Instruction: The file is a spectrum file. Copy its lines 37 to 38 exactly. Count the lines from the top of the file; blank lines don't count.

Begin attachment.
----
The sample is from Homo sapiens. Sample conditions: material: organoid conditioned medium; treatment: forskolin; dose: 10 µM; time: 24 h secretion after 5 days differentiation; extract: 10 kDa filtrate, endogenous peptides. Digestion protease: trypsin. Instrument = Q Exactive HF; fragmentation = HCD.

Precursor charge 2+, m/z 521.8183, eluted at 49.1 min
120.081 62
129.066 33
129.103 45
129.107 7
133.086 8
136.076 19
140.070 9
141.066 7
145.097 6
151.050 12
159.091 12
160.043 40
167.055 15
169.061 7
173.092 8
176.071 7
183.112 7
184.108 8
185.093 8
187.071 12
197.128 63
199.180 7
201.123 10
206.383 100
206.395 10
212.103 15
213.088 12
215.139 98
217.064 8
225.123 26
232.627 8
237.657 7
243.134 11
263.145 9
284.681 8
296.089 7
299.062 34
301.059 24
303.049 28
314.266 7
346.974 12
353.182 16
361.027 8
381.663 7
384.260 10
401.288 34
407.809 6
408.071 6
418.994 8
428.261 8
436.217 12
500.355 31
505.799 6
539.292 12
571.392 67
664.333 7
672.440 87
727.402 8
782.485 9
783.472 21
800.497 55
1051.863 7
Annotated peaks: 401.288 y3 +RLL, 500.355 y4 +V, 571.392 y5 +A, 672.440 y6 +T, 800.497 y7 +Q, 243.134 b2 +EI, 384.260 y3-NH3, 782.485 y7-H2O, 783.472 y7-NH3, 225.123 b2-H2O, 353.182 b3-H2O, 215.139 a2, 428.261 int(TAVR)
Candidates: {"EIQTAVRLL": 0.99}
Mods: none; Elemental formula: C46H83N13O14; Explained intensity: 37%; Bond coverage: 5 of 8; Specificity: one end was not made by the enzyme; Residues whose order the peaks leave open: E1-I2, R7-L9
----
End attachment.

284.681 8
296.089 7